Tuesday, March 4, 2008

Frank Bascombe

For the past year and a half, I've been slowly working through Richard Ford's trilogy of novels about Frank Bascombe, sportswriter, father, real estate agent, husband, and narrator. In order of publication, Frank's story is told in The Sportswriter, Independence Day, and The Lay Of The Land. Today, I finished reading the third and hopefully final novel.

Each novel is set during a pivotal American holiday, such as Easter for the first book and Thanksgiving in the third. A pattern is used for all three novels - essentially Frank goes through a spiritual crisis relating to the past and relating to his place in the world. However, each novel builds on the previous one.

Frank's story is really about the reconciliation with the past and with the future. Every time we meet Frank, he thinks he's happy, but he's not really. He moves through life with a fake grin and some talk about sports and who will win the pennant. His loved ones move around him and he tries his best to connect with them. He and his first wife, Ann, divorced because they just weren't meant for each other, as well as the absolute heartache of their first son's death at an early age. The son, Ralph Bascombe, is the ghost that haunts Frank forever. He's always trying to settle with it, to make peace with it, but he never can. His relationship with his surviving son, Paul and daughter, Clarissa is complicated and strained.



In The Sportswriter, Frank tells us that he hates people who live in the past, that he hates people who can't move on, but he's obsessed with the past. He can't stop reliving the pain of death, the pain of divorce, the pain of failed prospects. He resigns himself to a life of writing abouts sports for a high class magazine. Sports represents bullshit, essentially. Frank spends all this time in bars, with his current lover, with his son, bullshitting, making the days go by. He hasn't found his place in the grand scheme of things, and he may never will. There's two pivotal moments in The Sportswriter: Frank's interview with the injured sports-stars, and the climax in which he realizes he can't marry his lover, Vicki. He realizes this when he learns of the suicide of his friend Walter, a member of his informal Divorced Men's Club (another way of living in the past but loathing it). Walter's death is the edge that Frank is standing at: whether to move forward in life, or to stay entrenched in the pain of the past. Frank moves forward, and decides not to continue with Vicki. He ends up in Europe with a much younger lover, and a better sense of his place.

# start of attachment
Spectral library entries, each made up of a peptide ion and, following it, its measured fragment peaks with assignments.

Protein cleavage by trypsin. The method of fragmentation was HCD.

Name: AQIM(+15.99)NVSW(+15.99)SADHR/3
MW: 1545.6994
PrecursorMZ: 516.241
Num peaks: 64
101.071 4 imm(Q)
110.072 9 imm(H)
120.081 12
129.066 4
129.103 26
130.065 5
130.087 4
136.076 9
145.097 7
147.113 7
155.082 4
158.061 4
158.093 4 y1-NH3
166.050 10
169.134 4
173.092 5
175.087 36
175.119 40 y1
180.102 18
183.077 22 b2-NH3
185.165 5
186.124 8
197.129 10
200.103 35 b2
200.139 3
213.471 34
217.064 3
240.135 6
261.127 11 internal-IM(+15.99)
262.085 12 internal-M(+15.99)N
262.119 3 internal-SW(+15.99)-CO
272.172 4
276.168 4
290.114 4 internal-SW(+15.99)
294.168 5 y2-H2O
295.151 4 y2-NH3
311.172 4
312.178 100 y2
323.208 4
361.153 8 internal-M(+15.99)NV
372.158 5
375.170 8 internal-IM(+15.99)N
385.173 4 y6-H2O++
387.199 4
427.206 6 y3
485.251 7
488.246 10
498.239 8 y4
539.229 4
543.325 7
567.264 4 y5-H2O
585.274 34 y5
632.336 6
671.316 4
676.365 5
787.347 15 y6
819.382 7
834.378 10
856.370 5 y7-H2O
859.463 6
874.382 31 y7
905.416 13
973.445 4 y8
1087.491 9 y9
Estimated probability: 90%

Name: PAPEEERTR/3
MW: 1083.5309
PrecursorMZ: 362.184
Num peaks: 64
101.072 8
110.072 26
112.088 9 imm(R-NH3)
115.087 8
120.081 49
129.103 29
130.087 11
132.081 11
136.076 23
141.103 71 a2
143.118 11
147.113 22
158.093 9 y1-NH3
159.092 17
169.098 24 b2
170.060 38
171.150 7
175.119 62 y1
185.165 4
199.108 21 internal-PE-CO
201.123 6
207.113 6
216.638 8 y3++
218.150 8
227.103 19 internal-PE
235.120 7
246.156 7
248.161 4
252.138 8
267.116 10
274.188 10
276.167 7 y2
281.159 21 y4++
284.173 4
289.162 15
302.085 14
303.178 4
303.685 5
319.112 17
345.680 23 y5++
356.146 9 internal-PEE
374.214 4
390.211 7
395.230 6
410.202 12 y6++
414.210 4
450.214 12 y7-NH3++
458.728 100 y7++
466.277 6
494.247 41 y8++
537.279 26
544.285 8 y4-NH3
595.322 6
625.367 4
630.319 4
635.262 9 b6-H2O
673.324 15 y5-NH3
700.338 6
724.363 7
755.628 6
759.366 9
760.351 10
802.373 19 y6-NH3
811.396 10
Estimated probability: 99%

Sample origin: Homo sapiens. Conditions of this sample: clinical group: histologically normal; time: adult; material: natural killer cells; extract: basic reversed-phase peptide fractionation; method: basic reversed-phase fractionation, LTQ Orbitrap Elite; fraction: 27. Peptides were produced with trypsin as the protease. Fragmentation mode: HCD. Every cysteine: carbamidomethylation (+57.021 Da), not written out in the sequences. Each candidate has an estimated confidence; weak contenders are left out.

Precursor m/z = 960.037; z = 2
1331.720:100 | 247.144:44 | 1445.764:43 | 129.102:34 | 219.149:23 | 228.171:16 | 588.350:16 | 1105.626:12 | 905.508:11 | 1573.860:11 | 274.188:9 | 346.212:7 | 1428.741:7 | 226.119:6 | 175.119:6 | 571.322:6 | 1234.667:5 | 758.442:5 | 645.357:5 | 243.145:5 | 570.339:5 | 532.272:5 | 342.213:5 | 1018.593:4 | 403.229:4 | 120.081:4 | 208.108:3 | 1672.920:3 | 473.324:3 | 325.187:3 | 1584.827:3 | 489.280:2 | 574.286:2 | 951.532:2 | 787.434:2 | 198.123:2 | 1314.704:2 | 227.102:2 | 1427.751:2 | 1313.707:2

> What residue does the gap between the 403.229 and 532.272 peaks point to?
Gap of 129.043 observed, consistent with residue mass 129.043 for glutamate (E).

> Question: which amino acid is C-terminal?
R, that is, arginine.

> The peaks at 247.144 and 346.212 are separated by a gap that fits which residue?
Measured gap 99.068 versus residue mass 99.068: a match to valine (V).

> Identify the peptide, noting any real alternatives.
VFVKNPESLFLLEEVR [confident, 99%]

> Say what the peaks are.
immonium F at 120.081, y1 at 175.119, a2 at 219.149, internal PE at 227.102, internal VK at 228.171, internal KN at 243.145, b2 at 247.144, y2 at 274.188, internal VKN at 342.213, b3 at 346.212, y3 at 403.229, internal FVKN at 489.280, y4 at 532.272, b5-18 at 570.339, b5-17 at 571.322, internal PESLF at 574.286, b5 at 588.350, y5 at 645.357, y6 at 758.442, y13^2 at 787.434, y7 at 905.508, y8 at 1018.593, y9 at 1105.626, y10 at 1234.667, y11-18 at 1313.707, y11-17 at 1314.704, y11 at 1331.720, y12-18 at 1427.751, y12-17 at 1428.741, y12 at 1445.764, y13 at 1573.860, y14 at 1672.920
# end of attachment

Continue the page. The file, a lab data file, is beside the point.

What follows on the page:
We meet Frank in the second novel, Independence Day, set fifteen years after the first novel. Frank has now become a real estate agent and is living in his wife's old house in New Jersey. During the course of the Independence Day weekend, Frank tries to again reconcile the past by forging ahead with a relationship with Sally, bonding with his troubled son, Paul, and trying to sell a house to a couple with more problems than you can count. Independence Day won the Pulitzer Prize and the PEN/Faulkner Prize, the first novel to do so. This is a much more complex novel than the first one. Frank has entered what he calls the Existence Period. He's at middle age and has resigned himself to a life of selling houses and simply existing, being part of the world as it moves on, rather than struggle against it. But he's still not happy. The spectre of his son, and of his marriage to Ann, and of Vicki hangs over everything he does. He sells houses to be a part of something bigger than just writing. The theme of real estate features very heavily into this book, seeing as how all three novels are American pastorals that meditate on the grand themes of being, uniquely, American. The meat of the second novel is the road trip that he takes with his teenaged son, Paul, and the anger and resentment that Paul feels comes to a head. He's not a happy kid. They go to the Baseball Hall of Fame, and then to a batting cage, where tensions grow and Paul gets hit in the head with a ball. The climax of the story is Frank at the hospital with Ann, realizing that his relationship to the past can never be broken. He again resigns himself to living with the past, but forging ahead. The ending of Independence Day isn't nearly as hopeful or as joyous as the previous book. This is an older, wiser Frank. He decides to stick with Sally and be happy, and instead of just existing, he's going to try and be more.